Materials and methods

Data collection and gene expression analysis

The expression levels of VDAC1 in different types of cancers were analyzed by the Tumor Immune Estimation Resource (TIMER) database (https://cistrome.shinyapps.io/timer/) [12] with the data from The Cancer Genome Atlas (TCGA). The data of the VDAC1 expression in BC patients were downloaded from TCGA (https://portal.gdc.cancer.gov/), including 1065 tumor samples and 111 normal samples, and then the data was converted to as log2 Transcripts Per Million (TPM). Three datasets (GSE21422 [13], GSE33447 [14], and GSE31192 [15]) were selected as validation sets from the Gene Expression Omnibus (GEO) database (https://www.ncbi.nlm.nih.gov/). The expression levels of VDAC1 between normal and tumor groups were analyzed by T-test. All of the p values in our study less than 0.05 was considered statistically significant. In addition, the figures regarding the immunohistochemistry of VDAC1 expression in human BC tissues and normal tissues were obtained from the Human Protein Atlas (https://www.proteinatlas.org/).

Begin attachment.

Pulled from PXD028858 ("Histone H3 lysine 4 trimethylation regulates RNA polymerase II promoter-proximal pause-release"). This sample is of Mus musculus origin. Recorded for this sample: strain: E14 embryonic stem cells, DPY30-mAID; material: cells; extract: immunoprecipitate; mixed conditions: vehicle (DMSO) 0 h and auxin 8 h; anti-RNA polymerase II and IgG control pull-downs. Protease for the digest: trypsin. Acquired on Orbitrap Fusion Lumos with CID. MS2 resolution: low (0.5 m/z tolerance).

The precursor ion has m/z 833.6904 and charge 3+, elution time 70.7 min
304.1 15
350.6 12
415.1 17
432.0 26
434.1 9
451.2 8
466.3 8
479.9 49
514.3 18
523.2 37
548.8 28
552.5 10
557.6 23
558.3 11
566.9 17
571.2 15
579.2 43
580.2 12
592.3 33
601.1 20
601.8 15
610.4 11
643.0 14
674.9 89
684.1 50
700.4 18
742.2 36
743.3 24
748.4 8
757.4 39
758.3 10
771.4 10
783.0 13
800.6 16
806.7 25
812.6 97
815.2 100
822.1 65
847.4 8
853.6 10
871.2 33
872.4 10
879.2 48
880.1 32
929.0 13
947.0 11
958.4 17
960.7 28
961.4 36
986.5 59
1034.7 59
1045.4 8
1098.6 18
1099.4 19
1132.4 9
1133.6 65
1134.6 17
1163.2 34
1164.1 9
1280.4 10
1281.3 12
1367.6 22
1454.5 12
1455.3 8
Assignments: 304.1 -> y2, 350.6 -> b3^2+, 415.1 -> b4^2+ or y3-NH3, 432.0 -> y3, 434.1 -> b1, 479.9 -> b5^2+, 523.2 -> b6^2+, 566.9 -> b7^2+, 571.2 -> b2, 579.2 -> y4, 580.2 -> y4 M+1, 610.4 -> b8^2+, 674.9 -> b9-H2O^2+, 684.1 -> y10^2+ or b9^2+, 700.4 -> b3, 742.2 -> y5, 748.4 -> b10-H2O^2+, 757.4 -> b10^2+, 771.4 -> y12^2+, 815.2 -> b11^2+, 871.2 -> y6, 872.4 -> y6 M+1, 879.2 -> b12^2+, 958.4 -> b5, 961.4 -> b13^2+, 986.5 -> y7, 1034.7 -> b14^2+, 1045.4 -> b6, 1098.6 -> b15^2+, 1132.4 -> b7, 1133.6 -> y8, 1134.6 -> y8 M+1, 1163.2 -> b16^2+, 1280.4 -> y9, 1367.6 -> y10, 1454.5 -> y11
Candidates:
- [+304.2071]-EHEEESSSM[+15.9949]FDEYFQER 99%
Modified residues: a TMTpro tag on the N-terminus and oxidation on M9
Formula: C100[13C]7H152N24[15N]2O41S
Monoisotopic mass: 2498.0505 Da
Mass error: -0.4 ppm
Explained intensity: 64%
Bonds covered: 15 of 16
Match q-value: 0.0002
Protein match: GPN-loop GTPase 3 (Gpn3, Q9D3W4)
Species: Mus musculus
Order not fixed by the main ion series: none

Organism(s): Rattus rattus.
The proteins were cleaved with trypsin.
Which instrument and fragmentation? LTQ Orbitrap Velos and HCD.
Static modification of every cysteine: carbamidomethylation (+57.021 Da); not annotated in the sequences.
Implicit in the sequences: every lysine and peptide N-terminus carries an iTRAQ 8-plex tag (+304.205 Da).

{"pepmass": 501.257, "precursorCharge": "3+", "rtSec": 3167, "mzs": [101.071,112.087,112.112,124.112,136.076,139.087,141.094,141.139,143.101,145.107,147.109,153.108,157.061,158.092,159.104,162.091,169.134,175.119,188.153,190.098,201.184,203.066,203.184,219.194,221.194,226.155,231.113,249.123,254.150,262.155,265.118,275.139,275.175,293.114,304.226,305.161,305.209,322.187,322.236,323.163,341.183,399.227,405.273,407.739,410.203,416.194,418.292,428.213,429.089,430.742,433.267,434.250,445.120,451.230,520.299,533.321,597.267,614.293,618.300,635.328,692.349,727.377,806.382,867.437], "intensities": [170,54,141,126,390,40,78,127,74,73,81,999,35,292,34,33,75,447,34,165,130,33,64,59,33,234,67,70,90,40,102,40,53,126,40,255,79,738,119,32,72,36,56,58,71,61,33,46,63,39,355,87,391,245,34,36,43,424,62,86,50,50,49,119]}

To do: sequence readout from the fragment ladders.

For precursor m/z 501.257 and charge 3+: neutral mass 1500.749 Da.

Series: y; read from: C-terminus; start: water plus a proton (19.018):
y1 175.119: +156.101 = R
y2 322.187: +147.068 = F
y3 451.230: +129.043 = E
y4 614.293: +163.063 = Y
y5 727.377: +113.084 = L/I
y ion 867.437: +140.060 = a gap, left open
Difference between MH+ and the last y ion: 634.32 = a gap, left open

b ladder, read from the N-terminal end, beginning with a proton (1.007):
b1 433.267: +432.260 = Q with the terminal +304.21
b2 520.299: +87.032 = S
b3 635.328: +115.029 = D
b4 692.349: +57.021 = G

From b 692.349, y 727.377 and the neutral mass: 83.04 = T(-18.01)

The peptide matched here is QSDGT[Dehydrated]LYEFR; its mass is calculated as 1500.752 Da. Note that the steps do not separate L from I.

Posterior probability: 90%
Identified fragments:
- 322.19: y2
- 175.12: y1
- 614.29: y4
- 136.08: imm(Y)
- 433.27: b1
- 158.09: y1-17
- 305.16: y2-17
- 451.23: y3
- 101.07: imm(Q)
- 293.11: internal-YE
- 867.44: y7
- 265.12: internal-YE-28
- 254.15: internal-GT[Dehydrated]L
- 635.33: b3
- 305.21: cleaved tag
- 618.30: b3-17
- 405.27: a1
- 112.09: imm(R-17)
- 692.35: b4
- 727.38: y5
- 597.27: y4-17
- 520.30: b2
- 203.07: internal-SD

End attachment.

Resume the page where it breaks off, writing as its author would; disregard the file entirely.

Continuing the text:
Analysis of the clinicopathological features and diagnostic value

Data of the clinicopathological features and expression levels of VDAC1 in BC patients were downloaded from TCGA and divided into the low-expression group and high-expression group according to the median expression value of VDAC1. The clinicopathological features are depicted in Table 1. T-test or Kruskal-Wallis test was performed to analyze the different expression levels of VDAC1 among different groups. Moreover, the receiver operating characteristics (ROC) curves were then performed to identify the diagnosis value of VDAC1 to distinguish the normal group and the tumor group, as well as the groups with different types of BC.

Table 1 Clinicopathological features of BC patients from TCGA dataset

Overall survival analysis